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Wednesday, 22nd October 2014 8:24am.   Home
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Mastering the Jhanas by Tina Rasmussen and Stephen Snyder
In this episode Tina Rasmussen and Stephen Snyder share the progressive practice that they did with Pa Auk Sayadaw, which includes all sorts of traditional practices from the Pali Canon. They also make many traditional distinctions, including the distinction between 3 different types of concentration–momentary, access, and absorption–and the way that they distinguish between these types of concentration. They also share some of the traditional benefits that come from concentration practice, and frame the jhanas not as much as something to attain, but rather as a by-product that arises from purifying the mind.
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Sayadaw U Jotika — My mind is my home by www.bangkokpost.com
"To overcome loneliness, first learn to meditate, to live in the moment. Living like this, your mind becomes very peaceful, very calm, very strong. Mindfulness makes you very stong. You will develop inner strength." Or, if you prefer, lots to think about. Sayadaw U Jotika from Burma took an early dislike to an anonymous poem from around the 14th century that’s best known as The Samurai’s Creed, he told a packed audience at a recent dhamma talk in Bangkok. (Sayadaw is a Burmese honorific for a highly respected senior monk.)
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Author Interview James William Coleman by http://atheism.about.com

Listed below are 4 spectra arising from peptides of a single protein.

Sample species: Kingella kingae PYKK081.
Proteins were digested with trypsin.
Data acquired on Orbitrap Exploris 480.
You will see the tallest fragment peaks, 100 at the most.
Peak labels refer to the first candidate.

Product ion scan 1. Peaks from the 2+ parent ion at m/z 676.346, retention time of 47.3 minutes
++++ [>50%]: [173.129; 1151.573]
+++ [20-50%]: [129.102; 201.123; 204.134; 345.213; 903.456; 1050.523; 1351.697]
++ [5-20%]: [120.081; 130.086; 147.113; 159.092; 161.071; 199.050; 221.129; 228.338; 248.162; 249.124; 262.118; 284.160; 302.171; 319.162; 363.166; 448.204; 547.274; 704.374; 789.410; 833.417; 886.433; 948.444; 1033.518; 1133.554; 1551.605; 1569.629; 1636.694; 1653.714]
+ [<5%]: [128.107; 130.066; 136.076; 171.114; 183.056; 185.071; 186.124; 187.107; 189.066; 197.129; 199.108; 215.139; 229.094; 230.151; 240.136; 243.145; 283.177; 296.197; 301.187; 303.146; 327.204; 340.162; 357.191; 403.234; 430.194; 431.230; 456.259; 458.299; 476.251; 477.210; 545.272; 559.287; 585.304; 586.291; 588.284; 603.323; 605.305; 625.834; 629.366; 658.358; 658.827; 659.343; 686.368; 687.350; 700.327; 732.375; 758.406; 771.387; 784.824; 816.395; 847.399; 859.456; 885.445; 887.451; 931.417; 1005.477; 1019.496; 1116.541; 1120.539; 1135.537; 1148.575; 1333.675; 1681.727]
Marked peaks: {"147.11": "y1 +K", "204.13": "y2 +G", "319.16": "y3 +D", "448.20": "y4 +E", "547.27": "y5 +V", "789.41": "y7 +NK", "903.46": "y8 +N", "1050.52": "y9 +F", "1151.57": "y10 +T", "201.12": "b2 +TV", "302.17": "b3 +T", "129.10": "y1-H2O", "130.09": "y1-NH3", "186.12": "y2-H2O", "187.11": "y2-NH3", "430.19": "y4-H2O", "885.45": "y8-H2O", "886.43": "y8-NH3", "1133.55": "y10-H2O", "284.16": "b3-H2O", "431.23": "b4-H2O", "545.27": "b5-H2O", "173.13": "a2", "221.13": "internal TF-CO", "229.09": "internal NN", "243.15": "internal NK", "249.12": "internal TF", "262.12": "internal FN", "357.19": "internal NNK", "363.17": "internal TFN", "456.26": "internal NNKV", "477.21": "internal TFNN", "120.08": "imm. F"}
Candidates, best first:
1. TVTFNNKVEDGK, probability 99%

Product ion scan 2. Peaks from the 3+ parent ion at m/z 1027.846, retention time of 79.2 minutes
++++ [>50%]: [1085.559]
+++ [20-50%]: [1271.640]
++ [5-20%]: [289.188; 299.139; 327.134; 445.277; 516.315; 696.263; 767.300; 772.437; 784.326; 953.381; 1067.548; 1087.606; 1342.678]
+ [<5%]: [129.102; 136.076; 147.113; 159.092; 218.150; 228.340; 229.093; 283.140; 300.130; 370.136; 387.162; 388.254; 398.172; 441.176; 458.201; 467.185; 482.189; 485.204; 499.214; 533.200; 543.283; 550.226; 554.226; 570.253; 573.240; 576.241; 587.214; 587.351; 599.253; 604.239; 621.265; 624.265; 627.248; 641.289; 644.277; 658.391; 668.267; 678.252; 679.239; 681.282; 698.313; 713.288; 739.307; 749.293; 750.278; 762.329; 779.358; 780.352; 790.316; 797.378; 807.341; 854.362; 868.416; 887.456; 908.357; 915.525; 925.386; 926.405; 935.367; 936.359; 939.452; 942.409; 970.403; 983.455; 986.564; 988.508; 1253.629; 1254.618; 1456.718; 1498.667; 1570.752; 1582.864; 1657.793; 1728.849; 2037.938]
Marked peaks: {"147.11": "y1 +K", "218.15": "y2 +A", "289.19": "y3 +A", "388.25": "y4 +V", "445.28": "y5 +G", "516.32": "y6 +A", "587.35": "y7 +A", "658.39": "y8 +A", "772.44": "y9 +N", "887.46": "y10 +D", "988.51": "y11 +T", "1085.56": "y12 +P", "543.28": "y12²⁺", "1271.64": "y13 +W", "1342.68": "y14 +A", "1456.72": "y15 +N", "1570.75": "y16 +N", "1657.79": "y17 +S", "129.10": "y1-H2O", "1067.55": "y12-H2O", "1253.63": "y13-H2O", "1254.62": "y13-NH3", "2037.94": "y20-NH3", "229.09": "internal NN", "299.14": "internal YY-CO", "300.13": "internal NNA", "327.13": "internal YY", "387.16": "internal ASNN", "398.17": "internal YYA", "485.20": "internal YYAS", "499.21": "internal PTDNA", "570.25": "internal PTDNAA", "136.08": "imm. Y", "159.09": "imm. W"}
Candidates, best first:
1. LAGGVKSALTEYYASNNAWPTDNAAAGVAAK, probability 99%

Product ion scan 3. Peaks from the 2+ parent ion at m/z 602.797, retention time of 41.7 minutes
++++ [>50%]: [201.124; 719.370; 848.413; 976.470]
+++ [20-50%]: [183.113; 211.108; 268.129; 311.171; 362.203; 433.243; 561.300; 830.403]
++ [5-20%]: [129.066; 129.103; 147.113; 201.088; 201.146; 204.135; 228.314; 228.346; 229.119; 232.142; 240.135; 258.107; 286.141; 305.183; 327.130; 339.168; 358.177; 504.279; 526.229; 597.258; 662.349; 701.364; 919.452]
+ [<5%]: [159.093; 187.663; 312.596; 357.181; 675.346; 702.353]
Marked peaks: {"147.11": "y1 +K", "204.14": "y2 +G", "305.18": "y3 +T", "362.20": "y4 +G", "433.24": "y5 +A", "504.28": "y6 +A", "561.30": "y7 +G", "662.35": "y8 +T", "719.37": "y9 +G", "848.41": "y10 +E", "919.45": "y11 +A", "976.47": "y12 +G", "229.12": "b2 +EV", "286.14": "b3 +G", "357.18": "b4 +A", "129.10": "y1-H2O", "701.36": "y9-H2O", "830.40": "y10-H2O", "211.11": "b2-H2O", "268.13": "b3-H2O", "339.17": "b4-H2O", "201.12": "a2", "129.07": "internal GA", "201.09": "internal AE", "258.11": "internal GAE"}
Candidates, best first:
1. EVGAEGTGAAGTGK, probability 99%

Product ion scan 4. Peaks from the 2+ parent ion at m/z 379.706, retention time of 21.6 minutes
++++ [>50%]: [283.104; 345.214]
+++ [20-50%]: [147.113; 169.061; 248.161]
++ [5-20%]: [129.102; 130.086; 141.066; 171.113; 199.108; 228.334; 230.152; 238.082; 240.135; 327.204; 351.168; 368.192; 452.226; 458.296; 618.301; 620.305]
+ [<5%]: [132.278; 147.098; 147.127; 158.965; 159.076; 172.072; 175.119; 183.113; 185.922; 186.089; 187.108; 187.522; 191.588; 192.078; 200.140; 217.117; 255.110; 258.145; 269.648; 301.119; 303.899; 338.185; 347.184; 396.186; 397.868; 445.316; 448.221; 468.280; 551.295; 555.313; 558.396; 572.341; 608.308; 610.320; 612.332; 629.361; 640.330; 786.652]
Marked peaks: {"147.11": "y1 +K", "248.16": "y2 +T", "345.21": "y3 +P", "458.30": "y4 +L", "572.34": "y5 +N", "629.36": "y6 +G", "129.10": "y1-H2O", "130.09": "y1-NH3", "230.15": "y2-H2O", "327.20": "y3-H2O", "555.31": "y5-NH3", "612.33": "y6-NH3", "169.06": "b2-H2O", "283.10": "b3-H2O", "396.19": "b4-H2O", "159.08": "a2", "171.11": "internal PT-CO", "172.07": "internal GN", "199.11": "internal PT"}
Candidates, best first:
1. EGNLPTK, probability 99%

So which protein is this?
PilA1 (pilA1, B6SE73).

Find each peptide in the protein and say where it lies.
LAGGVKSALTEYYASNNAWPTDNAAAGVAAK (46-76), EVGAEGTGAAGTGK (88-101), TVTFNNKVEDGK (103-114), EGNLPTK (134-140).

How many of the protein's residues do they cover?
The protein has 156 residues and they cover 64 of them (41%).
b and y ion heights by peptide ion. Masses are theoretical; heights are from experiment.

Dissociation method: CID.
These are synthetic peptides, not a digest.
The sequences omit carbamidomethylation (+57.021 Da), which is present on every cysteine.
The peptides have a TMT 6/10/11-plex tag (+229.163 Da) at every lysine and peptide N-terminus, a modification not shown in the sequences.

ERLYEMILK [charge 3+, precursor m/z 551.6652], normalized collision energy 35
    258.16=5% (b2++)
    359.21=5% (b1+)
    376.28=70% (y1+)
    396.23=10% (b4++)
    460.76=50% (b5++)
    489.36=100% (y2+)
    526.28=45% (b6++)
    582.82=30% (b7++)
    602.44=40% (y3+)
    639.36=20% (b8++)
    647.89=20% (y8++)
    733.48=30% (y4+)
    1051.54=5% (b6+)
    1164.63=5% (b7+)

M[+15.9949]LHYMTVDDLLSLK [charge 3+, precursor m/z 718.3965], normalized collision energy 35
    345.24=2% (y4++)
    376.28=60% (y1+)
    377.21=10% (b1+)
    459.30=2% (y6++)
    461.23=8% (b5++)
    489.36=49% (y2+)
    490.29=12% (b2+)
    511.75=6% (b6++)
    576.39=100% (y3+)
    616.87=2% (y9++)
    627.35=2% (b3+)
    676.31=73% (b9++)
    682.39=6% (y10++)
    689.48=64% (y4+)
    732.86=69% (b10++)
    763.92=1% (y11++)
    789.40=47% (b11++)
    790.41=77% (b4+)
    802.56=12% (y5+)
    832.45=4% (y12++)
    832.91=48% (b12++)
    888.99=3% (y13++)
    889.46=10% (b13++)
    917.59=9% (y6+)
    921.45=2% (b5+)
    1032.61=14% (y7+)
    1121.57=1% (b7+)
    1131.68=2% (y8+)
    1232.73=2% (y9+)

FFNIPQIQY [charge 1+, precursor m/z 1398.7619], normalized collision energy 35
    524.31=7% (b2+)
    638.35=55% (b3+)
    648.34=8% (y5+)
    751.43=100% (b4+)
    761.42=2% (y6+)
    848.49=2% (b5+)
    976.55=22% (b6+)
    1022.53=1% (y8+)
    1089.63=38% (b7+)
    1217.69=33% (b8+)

Can Buddhism can really adapt to Western culture or if it will always remain something Asian (and I presume you mean foreign to us) at heart? The basic assumptions upon which Buddhism is built are certainly very different from those of Western culture. But it seems to me that the movement of Buddhism to the West is part of a slow process of cultural globalization. People in the East are already thinking more like Westerners and perhaps the cultural flow is starting to move in the other direction as well.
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An Interview with Susan Piver by http://www.drweil.com
There are so many kinds of meditation. How do I figure out which one is right for me? There are two styles of Buddhist meditation most commonly taught in the West. Shamatha is a Sanskrit word that means "calm abiding." In Shamatha practice, one takes the breath as the object of meditation. We're always meditating on something - usually we're meditating on our fears, doubts, and cravings. In Shamatha, the breath becomes the focus instead. You simply place your attention on your breath (usually at the tip of your nose) and "ride" it in and out. Thoughts will continue to rise and fall but in this practice we take our mind off of them and put it on the breath instead. (Sometimes people think meditating means ceasing thought. This is impossible. What is possible is to change your relationship to thought.) When you notice that attention has strayed away from the breath, simply bring it back. This practice stabilizes the mind.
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Bhikkhuni Dhammananda Interview by Cittasamvaro
Venerable Dhammananda taught as a lay person in Thammasart University, Dept of Philosophy and Religion for 27 years, and published 40+ books and translations mostly under her lay name Dr Chatsumarn Kabilsingh. She now oversees the quarterly publication of Yasodara, which focuses on the activities of Buddhist women and Bhikkhunis around the world. In between, that is, her frequent trips abroad teaching and promoting the cause of Bhikkhuni ordination in the Theravada and Tibetan traditions, and running regular classes and 3 day meditation retreats in her own temple just outside Bangkok. Her captivating tones and manner render the wisdom of the years that are hidden from her youthful features.